I’m sat aimlessly scrolling through my twitter feed, a key feature of my procrastinating habits. I spot the little icon of one of my course friends, “third year has literally slapped me in the face”, I laugh, and quickly retweet, favourite, and curse that there isn’t an other option to select which screams “hey, I really relate to that”.

Although not said in the most eloquent fashion, that tweet really summed up my first week back of term. Gone are the blissful days of being eased back into the workload, your first week merely being your new lecturers reciting their course handbooks. Already I’m swamped with course readings and my diary is full of presentations. My regular courses are not the issue however, with only two modules I could easily cope. What is the issue is the dreaded dissertation.

Forever looming in the back of my head, my dissertation is currently the bane of my life. Luckily I am still enjoying (most of) my research, but the pressure put on these 12,000 words is enough to make me go loony. At the beginning of Summer it seemed like I had all the time in the world. Like many a naïve undergraduate, I optimistically thought of how I would breeze into my supervisors office on the first day of term, hand in my first draft, and it be such a bombshell that I would become an overnight academic sensation. Alas, this was not the case, far from it. Instead a few hours after my supervisor casually slips in how she wants to read my first chapter in a few weeks, I waste away my time writing this. The no.1. student faux pas: procrastinating by writing about procrastinating and moaning how much you have to do.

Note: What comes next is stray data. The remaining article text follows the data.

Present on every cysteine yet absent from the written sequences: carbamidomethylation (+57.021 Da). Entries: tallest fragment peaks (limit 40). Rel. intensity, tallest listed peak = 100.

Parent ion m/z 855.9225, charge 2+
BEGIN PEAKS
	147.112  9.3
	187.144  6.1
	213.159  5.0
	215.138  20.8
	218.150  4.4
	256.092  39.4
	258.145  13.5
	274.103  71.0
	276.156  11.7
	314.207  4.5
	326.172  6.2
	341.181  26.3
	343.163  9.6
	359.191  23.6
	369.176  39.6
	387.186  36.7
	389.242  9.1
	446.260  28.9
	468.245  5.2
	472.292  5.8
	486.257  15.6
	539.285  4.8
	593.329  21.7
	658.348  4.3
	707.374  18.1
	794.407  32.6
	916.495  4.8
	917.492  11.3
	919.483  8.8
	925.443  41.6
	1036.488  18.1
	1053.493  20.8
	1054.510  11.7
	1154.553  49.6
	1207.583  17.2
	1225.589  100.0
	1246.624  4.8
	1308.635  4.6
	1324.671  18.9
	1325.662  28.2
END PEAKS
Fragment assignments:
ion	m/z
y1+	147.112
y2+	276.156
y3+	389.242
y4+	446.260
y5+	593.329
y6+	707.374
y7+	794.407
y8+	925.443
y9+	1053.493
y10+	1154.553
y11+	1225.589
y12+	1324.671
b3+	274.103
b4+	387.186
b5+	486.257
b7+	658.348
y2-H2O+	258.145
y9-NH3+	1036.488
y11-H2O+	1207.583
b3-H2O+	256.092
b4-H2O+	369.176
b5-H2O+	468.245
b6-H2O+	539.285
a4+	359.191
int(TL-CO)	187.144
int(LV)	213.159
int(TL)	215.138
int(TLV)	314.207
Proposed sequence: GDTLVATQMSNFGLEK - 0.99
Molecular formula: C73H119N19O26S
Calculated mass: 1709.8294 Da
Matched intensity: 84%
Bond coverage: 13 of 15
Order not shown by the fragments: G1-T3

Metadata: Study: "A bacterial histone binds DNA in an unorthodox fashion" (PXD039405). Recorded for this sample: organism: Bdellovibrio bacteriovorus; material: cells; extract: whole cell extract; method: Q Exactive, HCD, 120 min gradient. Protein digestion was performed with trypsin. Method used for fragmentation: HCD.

I know that soon my obsessive organising skills will take control and my blood pressure will plateau, but currently I have been slapped in the face, and it is seriously stinging.


Resource: The Professor Is In

Welcome to The Professor Is In – your guide to everything academia-related. Run by Dr. Karen L. Kelsky, “the Professor”, TPII is a great resource for students (of all education levels). Dr. Kelsky covers everything from contacting potential supervisors to mental illness in academia to getting tenure. She also offers paid services if you’re looking for professional advice or coaching. This site is quickly becoming my Grad School Bible.

Venturing into the academic world is a scary thing, but sites like this one make me feel not so alone.

– Lauren

53 interesting ways to communicate your research

The Thesis Whisperer

Sara Shinton is a freelance research educator who works for a range of universities north of the Scottish border. I’ve followed Sara on Twitter for ages and kept meeting people who love her work. After a series of missed attempts to meet during my visits to the UK, I did wonder if we were destined to be academic ships in the night, but Sara made a big effort to come and have breakfast with me when I was in Edinburgh in early June.

Screen Shot 2014-07-30 at 9.56.59 amIt really was a pleasure to finally sit and talk shop with a fellow traveller. At the end of our breakfast Sara kindly gave me a copy of a book called “53 interesting ways to communicate your research”*, an edited collection of advice which features some of her writing.

The book is the latest in the ‘53’ interesting things series, which includes books on…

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The Belle Jar

I think that we can all agree that the main problem with Canadian history is that men are just way too underrepresented. Take our money, for example. I mean, the queen is on all of our coins! What kind of misandry is this? Sure the five dollar bill boasts our old pal Wilfred Laurier, and the ten dollar bill shows everyone’s favourite confederation-loving racist Sir John A. Macdonald, and the fifty dollar bill has séance-holder and dog enthusiast William Lyon Mackenzie King and yeah, fine, the hundred dollar bill is devoted to Nova Scotia’s good ole boy Sir Robert Borden, but I mean, come on. Queen Elizabeth II graces all of our coins and our twenty dollar bill. Every time you open your wallet it’s just ladies ladies everywhere and nary a dick in sight*.